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Korea Institute of Ocean Science & Technology

KIOST Discovers New Material, called “SmP,” Capable of Increasing Disease Resistance in Fish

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  • Date : 2019-11-04
Dry SmP.tif SmP research flow schematic diagram.tif Particles of SmP photographed by an electron microscope.tif Fluorescence photographs showing drastically reduced reactive oxygen species levels in SmP-treated concentration groups (A-2 and A-3).tif

 The Korea Institute of Ocean Science & Technology (KIOST, President Kim Woong-seo) announced that, after three years of research, it has discovered a new marine source material and validated its effectiveness in boosting the immunity, survival rate, and disease resistance and increasing the hatching rate of fish.


 In 2015, Dr. Kang Do-hyeong and his research team at the KIOST Jeju Marine Research Section successfully extracted “SmP,”* a new marine source material, which a focus on the antioxidant, immune control, and heavy metal emission functions of spirulina.
 After the discovery, the researchers found that the application of the SmP treatment to zebrafish** increased the survival rates of both fry and adult fish by increasing the hatching rate and enhancing their immunity and resistance to disease.
 * SmP: microalgae pectin (Spirulina maxima pectin)
 ** Zebrafish: widely used as a model for research on vertebrate-derived genes, due to the ease of observing all stages of development, from egg to embryo and adult, and the fact that their transparent bodies make it possible to see how the drugs work in their bodies with the naked eye.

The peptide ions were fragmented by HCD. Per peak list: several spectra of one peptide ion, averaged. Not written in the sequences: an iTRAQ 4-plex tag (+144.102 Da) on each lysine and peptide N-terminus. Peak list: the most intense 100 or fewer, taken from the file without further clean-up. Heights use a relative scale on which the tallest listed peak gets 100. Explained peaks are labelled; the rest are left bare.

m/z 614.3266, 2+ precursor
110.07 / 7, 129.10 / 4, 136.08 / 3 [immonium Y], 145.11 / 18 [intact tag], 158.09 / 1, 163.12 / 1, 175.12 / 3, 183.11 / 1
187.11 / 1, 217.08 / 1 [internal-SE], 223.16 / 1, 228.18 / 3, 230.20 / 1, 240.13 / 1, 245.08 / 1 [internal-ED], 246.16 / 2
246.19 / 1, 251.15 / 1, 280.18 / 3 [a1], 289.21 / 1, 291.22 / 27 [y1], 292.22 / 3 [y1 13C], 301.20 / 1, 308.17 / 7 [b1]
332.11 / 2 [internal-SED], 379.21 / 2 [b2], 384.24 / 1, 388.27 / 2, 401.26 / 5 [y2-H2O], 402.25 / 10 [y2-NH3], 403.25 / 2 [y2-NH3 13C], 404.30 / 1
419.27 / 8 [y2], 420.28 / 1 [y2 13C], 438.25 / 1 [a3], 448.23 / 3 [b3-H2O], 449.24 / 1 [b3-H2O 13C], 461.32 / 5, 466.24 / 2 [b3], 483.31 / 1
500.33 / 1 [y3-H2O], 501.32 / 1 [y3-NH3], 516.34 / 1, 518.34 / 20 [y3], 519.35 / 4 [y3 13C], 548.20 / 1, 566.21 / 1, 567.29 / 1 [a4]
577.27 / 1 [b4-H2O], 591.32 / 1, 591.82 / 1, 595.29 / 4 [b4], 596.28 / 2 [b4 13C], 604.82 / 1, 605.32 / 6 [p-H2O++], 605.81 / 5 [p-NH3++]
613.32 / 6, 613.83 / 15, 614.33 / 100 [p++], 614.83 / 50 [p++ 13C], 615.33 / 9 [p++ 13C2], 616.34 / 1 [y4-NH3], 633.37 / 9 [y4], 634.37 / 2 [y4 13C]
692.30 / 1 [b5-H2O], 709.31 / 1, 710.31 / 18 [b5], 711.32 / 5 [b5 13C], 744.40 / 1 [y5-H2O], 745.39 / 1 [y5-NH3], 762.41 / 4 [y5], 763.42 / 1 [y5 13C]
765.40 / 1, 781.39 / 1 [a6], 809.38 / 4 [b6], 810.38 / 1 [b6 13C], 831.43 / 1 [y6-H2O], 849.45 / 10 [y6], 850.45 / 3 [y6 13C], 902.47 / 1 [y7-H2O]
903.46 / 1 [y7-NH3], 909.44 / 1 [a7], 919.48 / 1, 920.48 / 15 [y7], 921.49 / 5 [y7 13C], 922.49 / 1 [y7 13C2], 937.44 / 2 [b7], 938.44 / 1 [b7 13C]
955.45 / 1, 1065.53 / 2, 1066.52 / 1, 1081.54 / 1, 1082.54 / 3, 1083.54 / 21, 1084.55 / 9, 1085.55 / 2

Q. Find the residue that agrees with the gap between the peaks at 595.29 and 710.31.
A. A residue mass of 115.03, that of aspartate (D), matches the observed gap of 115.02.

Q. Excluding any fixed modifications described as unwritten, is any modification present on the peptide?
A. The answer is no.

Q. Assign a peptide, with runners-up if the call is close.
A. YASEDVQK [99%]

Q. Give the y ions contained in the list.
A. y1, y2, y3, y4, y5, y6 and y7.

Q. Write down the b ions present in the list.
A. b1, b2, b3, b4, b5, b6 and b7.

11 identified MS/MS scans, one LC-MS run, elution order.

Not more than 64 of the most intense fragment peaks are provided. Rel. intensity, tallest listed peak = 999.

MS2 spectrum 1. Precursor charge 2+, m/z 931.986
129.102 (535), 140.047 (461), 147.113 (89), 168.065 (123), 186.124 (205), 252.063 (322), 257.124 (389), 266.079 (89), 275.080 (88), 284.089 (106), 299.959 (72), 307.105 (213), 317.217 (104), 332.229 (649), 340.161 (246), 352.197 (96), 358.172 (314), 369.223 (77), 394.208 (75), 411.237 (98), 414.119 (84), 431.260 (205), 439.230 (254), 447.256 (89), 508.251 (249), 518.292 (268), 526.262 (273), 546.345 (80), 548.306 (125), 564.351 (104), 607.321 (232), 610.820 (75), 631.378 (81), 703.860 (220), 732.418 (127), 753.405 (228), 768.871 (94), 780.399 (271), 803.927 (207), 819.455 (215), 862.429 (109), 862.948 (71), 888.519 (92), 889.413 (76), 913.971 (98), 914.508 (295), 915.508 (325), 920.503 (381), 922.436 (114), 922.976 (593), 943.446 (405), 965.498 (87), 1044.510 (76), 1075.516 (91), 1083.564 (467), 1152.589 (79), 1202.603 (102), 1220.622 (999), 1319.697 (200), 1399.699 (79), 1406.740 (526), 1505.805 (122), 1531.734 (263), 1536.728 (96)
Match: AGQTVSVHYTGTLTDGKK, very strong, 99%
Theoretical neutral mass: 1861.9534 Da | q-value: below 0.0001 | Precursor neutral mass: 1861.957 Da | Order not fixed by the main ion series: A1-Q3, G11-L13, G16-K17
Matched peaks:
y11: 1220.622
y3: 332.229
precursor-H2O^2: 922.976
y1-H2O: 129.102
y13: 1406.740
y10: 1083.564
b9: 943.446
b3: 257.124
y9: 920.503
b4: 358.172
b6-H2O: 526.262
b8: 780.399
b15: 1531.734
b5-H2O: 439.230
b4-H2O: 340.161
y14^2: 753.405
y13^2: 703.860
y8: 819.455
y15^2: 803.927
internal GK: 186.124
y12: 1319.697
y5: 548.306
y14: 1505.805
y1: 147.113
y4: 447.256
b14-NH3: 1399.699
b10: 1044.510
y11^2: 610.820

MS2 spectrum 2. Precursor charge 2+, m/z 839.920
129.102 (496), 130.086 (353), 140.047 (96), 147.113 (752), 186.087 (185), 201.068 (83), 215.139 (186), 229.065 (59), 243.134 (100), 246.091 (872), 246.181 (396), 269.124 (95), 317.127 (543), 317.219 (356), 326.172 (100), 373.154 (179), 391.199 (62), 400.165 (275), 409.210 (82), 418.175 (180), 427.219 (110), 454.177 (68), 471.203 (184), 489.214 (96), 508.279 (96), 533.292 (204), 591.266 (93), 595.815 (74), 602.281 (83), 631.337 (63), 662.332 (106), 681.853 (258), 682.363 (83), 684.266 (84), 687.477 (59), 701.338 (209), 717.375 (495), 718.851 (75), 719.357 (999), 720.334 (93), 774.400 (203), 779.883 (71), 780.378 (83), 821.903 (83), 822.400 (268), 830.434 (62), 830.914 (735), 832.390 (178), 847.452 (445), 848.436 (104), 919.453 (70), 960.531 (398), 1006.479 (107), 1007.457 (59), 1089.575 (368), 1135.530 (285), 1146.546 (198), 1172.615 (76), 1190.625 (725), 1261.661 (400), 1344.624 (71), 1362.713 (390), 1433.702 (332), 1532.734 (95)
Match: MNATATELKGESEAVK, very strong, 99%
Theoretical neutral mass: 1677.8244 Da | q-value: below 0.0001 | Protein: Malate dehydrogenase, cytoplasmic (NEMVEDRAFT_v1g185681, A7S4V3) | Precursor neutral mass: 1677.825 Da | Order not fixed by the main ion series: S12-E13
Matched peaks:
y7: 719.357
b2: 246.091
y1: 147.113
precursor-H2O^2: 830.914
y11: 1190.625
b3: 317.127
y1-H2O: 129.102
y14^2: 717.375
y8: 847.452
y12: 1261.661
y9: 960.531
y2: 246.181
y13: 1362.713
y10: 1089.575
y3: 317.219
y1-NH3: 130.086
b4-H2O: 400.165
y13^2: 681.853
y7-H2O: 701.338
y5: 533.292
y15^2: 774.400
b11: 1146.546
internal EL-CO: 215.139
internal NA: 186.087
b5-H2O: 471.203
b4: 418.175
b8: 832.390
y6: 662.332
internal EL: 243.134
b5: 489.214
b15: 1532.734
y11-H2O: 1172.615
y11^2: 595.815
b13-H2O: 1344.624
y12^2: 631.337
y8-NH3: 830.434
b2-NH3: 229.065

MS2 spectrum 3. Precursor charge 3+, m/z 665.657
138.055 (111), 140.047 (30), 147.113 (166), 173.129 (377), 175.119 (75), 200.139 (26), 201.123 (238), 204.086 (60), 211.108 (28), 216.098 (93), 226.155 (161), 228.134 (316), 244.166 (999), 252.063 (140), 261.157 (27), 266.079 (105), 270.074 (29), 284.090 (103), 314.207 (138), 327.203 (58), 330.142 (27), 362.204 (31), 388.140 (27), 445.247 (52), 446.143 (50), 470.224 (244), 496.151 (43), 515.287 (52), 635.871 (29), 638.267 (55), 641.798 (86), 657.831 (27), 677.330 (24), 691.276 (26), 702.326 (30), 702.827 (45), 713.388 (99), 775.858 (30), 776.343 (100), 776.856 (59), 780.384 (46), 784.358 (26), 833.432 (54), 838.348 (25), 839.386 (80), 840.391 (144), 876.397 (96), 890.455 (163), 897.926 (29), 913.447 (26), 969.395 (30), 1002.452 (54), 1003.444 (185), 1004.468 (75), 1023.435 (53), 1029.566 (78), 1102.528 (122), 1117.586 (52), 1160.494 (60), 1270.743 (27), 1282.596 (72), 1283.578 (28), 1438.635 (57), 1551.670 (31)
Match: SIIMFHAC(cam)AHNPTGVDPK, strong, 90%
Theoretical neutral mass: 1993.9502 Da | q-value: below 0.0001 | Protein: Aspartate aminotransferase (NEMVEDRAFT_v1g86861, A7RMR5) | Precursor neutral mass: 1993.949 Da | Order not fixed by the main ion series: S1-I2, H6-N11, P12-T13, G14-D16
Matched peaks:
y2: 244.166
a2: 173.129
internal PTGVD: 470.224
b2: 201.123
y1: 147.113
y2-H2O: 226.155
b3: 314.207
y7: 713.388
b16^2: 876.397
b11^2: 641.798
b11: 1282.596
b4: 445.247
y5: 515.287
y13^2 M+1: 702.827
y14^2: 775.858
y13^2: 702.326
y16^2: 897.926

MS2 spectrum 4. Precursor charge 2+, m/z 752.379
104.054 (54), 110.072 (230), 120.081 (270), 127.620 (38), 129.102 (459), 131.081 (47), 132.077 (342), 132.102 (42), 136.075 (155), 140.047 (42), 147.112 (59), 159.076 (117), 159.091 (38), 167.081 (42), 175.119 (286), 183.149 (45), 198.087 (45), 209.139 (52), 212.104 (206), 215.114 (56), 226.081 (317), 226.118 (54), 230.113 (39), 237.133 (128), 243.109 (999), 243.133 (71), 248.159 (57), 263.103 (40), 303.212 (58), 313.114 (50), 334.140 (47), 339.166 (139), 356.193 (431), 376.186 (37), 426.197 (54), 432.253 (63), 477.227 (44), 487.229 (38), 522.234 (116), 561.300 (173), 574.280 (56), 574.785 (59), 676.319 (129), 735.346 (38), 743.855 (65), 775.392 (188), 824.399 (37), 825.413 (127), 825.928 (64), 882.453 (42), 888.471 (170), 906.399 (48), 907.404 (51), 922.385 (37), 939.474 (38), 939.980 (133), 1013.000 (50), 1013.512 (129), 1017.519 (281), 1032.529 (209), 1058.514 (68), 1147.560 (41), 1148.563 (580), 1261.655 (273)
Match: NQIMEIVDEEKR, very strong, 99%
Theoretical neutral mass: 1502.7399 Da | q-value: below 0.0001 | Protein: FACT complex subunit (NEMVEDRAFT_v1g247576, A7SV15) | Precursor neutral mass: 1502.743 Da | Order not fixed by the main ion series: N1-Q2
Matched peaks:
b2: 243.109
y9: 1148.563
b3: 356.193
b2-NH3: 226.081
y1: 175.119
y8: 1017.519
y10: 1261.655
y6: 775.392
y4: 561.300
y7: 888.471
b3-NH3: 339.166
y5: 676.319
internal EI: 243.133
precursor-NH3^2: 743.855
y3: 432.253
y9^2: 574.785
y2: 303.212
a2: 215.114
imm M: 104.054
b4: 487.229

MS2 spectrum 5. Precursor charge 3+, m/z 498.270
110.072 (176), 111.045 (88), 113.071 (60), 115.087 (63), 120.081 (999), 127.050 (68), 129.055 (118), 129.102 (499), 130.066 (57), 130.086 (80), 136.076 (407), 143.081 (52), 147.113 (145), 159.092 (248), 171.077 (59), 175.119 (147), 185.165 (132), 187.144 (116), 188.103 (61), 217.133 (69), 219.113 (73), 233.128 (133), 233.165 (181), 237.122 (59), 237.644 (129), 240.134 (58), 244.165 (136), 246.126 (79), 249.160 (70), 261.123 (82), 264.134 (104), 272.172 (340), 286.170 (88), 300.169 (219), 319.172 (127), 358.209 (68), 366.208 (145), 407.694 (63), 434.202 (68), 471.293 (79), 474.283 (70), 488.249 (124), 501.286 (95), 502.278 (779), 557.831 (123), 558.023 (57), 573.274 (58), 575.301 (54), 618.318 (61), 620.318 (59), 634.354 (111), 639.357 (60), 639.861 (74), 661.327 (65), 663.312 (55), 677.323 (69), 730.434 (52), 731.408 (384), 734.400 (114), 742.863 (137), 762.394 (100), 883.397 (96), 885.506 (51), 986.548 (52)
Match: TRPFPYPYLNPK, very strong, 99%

As a result of the SmP treatment of fry infected with Edwardsiella piscicida and Aeromonas hydrophila, which cause Edwardsiella tarda,*** the cumulative survival rate of the fry increased by an average of 33 to 67 percent, and the cumulative survival rate of the fry in the early stages of disease increased significantly to 93.3 percent and 60.0 percent, respectively, compared to the fry infected with each virus but not subject to SmP treatment.
 In addition, the SmP treatment of zebrafish resulted in an increase in immune-related genes. In particular, the fry showed a two-fold increase, on average, in active compounds such as antimicrobial enzymes, glycoprotein (mucin), cytokine, and antioxidants.
 *** Edwardsiella tarda: a summer disease found in fry and adult fish that causes fin and abdominal redness, hyperemia, abdominal distention, and hernias.


 Dr. Kang Do-hyeong, the research director, said, “This material is considered to be sufficient for application to reduce high-temperature mortality and improve disease resistance, which are problems with which domestic inland flatfish aquaculture farms struggle to cope. In addition, it is an environmentally friendly and sustainable method, as it uses biodegradable natural products rather than general chemicals and antibiotics.” Dr. Kang also said that he would continue conducting follow-up research using related source material technology in the future.


 This study, which was carried out as part of KIOST’s “Marine Bioresource-based Clean, Functional, and Industrial Material Mass Production Technology Development” project, was published in the September 2019 online edition of Fish and Shellfish Immunology, a renowned journal in the field of marine fisheries.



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Last Update : 2020-03-07